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10 Must Do’s For Writing A Website Brief

When you line up your web agency for the first meeting or read their tender document, you’re hoping to be wowed a bit. You want to walk out of the presentation, having read their submission, and know full well that these folks can do the job for you. But are you being fair to them?  Are you giving them enough information in your website brief about you and your business so they can bring their ‘A’ game to the table?

The more informed the agency is, the happier you will be with your site – that’s guaranteed. So, give your web agency a chance to wow and woo you. Start by giving them the full story.

writing a website brief

# 1. Describe Your Business

Talk about your business and put down in writing everything you do, contact details, business name, what industry you operate in, what products/services you are primarily looking to promote on your website – your website does not have to promote/sell all your products and services it can be very focused on specific items.  Give the web agency as much detail as you can so they truly understand your business.

# 2. Objectives of your Website

Do you know why you’re getting a new website or if this is your first site, what are your aims, objectives and expectations? If you can’t tell the agency, how do you expect them to deliver a top class website?

# 3. Current Statistics

You probably have already gathered visitor numbers, bounce rates, traffic source data etc. Supply all the data you can to give an accurate picture of your online presence.  It is also a good idea to give them details of targets you have for the new website, growth in visitor numbers, sales via the website and sales via specific traffic sources.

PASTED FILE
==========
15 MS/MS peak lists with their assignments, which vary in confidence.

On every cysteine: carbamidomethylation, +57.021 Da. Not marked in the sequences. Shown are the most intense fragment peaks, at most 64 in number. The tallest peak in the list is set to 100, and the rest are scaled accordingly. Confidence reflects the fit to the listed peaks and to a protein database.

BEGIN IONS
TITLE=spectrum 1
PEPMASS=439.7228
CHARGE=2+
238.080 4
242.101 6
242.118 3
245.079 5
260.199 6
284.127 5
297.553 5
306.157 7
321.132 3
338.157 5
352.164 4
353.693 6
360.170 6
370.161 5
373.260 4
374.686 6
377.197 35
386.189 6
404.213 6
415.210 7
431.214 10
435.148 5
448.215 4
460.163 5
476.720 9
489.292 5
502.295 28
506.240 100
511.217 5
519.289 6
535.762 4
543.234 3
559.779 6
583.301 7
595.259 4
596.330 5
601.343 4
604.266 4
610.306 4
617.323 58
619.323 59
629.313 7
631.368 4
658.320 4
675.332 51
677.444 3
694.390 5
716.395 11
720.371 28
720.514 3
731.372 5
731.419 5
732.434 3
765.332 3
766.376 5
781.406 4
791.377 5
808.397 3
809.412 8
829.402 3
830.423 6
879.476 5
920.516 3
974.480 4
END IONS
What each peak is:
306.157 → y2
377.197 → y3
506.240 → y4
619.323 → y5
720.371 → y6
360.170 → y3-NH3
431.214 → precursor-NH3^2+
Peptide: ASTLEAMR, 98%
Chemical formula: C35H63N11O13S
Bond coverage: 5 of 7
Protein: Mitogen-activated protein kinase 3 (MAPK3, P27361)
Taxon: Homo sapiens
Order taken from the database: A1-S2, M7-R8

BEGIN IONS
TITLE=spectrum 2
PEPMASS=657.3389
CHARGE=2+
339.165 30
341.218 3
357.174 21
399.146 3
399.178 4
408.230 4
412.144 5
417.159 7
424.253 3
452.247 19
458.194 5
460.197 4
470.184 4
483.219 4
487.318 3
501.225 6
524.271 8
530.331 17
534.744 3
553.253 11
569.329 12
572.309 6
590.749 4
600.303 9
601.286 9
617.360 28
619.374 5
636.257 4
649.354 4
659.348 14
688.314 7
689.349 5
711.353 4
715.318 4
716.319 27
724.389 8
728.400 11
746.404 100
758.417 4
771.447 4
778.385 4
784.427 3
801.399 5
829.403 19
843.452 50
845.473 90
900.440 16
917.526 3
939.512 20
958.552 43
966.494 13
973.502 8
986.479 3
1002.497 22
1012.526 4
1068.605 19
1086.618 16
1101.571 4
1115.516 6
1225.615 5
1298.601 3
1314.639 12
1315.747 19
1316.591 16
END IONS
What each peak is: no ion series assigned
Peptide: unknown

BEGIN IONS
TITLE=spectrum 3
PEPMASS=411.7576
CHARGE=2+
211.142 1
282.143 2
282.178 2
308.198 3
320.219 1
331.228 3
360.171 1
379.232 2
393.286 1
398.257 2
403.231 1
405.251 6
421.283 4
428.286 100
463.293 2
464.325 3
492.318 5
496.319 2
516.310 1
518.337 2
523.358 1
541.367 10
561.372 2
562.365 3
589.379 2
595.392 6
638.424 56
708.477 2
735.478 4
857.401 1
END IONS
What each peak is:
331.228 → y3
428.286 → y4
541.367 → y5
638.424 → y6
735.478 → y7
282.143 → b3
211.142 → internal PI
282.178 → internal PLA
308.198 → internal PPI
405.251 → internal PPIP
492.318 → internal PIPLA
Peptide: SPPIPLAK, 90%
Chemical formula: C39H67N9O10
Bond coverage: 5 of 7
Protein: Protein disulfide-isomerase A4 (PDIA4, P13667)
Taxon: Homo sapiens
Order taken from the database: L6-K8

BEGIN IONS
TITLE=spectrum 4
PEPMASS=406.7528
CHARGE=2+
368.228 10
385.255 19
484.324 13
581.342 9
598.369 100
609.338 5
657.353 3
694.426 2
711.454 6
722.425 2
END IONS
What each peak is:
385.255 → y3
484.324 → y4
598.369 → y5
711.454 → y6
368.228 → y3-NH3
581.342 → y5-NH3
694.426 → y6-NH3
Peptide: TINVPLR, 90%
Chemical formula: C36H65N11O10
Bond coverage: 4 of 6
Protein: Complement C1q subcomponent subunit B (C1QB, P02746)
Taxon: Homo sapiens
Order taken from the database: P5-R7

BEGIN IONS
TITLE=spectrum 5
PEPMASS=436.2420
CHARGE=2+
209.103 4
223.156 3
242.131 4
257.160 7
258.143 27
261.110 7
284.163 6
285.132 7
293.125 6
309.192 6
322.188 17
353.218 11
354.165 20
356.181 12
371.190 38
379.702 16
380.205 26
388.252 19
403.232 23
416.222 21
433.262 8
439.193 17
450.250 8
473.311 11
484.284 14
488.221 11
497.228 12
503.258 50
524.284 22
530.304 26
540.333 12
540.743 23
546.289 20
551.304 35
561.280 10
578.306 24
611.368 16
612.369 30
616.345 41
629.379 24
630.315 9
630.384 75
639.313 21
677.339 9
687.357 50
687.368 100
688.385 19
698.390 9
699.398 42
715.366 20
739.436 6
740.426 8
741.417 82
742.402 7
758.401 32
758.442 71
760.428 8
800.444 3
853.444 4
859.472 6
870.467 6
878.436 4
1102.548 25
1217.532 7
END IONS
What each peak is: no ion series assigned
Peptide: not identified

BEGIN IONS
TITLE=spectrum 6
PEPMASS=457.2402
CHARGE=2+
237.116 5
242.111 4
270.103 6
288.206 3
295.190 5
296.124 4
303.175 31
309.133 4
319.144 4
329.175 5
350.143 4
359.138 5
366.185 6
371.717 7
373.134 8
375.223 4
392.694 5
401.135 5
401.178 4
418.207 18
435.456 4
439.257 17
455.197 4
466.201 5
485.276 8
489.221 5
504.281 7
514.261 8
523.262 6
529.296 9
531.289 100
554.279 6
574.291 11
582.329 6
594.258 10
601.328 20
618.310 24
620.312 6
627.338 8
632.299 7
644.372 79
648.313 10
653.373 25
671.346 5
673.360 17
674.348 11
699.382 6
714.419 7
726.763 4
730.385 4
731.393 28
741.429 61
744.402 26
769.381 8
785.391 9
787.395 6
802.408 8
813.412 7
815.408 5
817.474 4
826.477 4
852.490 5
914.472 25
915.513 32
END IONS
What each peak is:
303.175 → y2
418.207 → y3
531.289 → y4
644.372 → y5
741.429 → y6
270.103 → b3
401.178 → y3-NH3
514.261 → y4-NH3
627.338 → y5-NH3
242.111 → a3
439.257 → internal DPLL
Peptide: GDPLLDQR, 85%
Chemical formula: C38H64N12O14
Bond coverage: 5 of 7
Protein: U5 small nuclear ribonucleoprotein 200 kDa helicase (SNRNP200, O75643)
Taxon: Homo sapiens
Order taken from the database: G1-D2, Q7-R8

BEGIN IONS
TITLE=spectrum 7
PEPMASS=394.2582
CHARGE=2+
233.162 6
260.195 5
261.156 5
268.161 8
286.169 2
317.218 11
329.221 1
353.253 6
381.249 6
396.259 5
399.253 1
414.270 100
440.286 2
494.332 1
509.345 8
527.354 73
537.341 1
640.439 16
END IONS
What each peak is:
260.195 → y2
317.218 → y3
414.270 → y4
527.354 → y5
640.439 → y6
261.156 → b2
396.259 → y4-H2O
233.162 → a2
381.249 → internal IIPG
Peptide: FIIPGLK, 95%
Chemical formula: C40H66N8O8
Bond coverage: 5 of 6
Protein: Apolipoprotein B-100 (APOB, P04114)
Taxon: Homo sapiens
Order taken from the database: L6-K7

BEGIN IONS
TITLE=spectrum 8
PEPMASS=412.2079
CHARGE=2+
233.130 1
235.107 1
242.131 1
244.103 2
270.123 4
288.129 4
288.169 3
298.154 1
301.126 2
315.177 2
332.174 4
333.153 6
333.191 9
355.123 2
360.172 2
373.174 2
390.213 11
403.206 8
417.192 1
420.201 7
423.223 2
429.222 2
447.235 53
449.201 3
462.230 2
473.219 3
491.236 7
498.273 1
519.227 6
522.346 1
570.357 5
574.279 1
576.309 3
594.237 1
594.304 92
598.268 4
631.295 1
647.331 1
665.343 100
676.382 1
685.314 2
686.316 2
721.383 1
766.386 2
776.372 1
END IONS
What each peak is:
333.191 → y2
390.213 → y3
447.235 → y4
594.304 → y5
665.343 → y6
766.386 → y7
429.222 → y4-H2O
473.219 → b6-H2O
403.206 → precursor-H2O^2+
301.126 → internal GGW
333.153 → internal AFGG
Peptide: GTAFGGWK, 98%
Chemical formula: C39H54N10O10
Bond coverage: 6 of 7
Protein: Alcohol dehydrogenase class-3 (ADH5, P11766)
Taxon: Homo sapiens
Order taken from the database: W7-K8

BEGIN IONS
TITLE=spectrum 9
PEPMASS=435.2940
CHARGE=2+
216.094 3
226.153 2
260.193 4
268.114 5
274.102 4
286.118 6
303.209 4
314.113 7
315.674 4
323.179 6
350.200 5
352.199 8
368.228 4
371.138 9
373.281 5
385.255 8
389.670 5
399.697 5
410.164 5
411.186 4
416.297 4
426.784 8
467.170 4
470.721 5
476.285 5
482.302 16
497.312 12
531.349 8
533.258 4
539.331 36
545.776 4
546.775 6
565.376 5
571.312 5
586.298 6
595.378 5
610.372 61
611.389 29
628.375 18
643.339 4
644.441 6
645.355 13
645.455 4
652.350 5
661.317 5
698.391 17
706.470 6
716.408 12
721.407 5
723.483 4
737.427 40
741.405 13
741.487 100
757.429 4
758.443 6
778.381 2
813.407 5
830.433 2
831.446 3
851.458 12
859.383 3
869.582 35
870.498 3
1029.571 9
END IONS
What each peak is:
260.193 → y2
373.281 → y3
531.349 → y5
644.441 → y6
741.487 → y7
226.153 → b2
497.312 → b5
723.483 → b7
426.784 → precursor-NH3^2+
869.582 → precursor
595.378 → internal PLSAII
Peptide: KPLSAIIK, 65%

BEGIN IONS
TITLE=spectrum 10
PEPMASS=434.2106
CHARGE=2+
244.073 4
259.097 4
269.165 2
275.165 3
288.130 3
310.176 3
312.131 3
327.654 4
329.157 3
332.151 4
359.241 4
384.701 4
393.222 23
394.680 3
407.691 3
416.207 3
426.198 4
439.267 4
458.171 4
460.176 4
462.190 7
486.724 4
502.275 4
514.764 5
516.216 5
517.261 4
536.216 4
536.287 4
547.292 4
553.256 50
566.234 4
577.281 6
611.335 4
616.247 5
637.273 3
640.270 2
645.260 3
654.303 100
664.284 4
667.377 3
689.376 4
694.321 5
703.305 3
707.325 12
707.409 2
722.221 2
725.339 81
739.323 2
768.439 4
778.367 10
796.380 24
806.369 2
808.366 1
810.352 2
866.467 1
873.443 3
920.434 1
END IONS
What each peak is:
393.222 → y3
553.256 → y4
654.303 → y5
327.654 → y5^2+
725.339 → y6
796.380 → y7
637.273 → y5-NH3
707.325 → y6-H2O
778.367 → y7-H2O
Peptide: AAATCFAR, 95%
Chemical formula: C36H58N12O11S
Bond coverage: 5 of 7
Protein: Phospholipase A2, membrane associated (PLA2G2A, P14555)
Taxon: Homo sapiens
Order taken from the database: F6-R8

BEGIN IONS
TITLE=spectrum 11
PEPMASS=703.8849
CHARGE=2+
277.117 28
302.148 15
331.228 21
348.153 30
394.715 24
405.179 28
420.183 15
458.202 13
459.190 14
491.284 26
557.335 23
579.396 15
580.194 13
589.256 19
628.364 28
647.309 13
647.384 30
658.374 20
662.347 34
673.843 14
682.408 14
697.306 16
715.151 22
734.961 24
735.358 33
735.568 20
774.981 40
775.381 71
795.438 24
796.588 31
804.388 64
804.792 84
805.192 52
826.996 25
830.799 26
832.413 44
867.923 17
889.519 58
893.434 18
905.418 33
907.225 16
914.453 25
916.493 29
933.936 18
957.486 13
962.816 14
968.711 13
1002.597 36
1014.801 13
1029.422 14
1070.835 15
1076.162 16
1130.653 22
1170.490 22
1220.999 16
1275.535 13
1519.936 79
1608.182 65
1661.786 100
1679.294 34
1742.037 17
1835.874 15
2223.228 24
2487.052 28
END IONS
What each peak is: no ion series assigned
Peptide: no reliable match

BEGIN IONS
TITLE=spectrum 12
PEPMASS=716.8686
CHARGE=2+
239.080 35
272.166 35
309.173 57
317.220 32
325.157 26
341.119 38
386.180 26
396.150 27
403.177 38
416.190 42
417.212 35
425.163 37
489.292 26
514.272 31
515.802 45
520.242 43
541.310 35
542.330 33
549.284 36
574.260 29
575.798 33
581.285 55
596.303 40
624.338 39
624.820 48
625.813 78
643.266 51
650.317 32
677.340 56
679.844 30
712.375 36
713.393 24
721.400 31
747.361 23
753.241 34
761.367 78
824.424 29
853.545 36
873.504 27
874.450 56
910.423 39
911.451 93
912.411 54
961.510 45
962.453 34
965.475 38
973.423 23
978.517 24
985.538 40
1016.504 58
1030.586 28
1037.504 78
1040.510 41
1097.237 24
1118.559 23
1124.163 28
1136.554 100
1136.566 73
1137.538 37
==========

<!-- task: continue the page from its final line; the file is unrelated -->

# 4. Overview of all products/services

List all products and services as this will have a direct bearing on your site structure.   If you have a lot of products and services detail what categories and sub categories of products you have so they can gauge the scope and size of the project and cost accordingly.

# 5. USPs or unique selling points

These form an integral part of your marketing message. This part is all about message and your agency should understand your message comprehensively and visualise how they can communicate that message to the online world.

# 6. Target Markets

It is advisable that your agency knows who your target market is. They may never know it as well as you do but a solid knowledge of your target audience will enable them to design with confidence.  Give them as much detail as possible, break your target market into location, gender, age, socio demographic etc

# 7. Navigation, Wire Frame & Internal Linking

In order for them to present a coherent, online solution, they must be aware of a preferred wireframe or indeed your preferences regarding navigation.

# 8. Content Management System Requirements

If you want to update your own content, you will need a CMS (content management system). Tell your prospective supplier this and ensure it’s something they can supply.  Be specific with your requirements,  if you prefer one platform over another let them know.  Wordpress is an easy to use CMS and a large per cent of businesses use WordPress for their website and/or blog.

# 9. Website Copy

Who will supply the copy and written content for your website? Will you write your own content or will you require a copywriter?  This is an issue that must be agreed beforehand.

# 10. SEO & Social Media